By 1924, many of Chanel’s timelessly modern cosmetics and garments had been launched, such as the iconic Noº5  and Noº22 perfumes (third and fourth, clockwise from left). Picasso, Braque and Matisse were at large too!

But Rome 1960 represents a thawing. It refers to culture for the first time, picturing the legend of the Rome (not Italy). Its feral snarl is oddly modern and its 3D treatment a tribute to both classical bas-reliefs and Hollywood styling (as in Ben Hur, 1959). The Roman numerals (what else?) bring a smile. Appropriately, it’s on TV for the first time.

The Age of Modernism, logos from 1960-1988

Of the modernist logos, Moscow 1980 and Los Angeles 1932 feel more patriotic than the rest, despite Tokyo 1964’s prominent use of the rising sun that appears on its flag

The Tokyo 1964 Rising Sun is a national symbol used as a geometric element. By doing so, it allows the design to be read as a modernist work, rather than a patriotic symbol from the previous age. It also shows Japan’s confidence in not projecting an overtly cultural identity. This is unlike the other Asian miracle economies of S Korea and China in the coming decades.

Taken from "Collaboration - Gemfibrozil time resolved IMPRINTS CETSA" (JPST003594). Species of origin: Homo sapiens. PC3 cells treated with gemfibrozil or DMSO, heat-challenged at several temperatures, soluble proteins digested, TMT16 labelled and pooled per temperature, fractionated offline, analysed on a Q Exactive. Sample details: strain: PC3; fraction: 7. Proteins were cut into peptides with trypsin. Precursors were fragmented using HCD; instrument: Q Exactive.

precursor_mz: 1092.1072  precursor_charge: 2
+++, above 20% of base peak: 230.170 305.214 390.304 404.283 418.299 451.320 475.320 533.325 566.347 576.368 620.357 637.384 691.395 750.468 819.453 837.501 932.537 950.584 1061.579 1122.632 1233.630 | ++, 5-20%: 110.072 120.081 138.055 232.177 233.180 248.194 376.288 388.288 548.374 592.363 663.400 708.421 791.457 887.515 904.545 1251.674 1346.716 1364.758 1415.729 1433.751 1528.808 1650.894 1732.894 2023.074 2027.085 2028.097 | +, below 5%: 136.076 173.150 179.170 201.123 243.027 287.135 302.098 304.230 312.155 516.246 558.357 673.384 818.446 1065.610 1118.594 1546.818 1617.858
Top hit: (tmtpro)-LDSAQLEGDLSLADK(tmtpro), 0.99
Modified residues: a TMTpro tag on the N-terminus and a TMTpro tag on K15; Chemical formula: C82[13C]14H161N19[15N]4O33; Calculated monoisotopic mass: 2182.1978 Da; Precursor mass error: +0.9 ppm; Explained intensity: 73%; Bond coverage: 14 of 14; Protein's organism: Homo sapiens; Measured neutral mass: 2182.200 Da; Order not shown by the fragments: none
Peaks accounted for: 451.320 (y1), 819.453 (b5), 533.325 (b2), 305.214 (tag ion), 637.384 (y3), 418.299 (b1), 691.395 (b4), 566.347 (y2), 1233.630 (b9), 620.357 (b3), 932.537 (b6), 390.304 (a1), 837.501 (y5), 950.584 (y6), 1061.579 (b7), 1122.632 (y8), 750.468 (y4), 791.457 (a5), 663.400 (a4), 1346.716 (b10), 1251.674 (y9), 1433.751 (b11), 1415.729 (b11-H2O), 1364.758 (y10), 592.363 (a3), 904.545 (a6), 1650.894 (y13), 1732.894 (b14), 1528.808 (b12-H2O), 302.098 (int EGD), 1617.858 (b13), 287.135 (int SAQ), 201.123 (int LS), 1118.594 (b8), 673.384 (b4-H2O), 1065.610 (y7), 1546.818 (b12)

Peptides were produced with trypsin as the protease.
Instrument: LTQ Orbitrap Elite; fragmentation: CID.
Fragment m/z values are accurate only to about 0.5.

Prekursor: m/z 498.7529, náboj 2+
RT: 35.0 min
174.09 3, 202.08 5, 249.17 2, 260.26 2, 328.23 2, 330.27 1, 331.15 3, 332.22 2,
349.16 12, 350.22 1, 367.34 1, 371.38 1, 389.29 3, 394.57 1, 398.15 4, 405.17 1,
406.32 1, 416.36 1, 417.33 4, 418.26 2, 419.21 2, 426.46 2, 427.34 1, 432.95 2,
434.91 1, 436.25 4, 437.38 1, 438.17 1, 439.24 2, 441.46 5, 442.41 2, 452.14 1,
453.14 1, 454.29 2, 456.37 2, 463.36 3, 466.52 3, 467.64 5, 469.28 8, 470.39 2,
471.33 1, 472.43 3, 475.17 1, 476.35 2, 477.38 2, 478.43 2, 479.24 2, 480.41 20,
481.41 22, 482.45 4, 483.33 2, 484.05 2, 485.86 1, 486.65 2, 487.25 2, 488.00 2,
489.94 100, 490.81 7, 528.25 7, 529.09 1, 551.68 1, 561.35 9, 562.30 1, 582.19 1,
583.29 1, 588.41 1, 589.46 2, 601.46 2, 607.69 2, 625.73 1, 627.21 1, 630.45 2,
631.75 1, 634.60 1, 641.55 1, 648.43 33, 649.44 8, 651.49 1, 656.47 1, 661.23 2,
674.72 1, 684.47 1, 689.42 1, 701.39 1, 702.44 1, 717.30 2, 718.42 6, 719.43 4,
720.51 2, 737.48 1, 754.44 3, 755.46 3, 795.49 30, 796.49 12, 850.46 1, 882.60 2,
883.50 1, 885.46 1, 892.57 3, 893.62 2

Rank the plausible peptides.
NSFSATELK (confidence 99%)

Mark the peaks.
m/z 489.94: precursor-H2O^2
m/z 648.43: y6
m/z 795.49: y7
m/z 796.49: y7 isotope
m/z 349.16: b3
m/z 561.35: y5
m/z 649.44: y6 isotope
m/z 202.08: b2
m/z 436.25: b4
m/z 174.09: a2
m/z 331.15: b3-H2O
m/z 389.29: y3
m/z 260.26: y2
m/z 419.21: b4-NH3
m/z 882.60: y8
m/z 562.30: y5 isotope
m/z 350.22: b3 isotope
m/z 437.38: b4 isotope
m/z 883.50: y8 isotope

Like Japan, Japanese Modernism was a force to reckon with by 1960. Clockwise from left: The Tokyo 1964 logo, Takashi Ono; Nakagin Capsule Tower, Tokyo, Kurokawa Kisyo, 1972; detail from a poster, Ikko Tanaka;  detail of poster, Ysaku Kamekura

Abruptly, it unleashes Modernist design, as if a dam had burst. It features geometric abstraction and a minimalist ethic that mutes national symbols and history, and subtracts ornament. Also born: the age of corporate identity and design professionalism. From now, designers would be named, and ‘visual systems’ with manuals would become the norm for large projects, giving the practice a technocratic flavour. (Not coincidentally, this is also the age of Milton Glaser, whose ratings of the logos appear at the end of the article; Tokyo 1964 is his gold medalist).

Abruptly, it unleashes Modernist design. It features geometric abstraction and a minimalist ethic that mutes national symbols and history, and subtracts ornament

Mexico 1968, a modern classic, is the first Olympic wordmark. Its design grid is formed around the five rings, but also draws on early Mexican art and op-art, joining part of the 1960s zeitgeist. Munich 1972 eliminates the Olympic rings. The severe abstraction of the sun and spiral form may not, though, live up to its idea of the “Cheerful Games”. Montreal 1976 is typical too. 

Munich 1972 may have been designed in the late 1960s, when psychedelic and Op-Art themes were rampant. Clockwise from left: Munich 1972 logo, Otl Eicher; a detail from Current, Bridget Riley; detail from brochure, Herbert W Kapitzki; detail from Olympic Manual.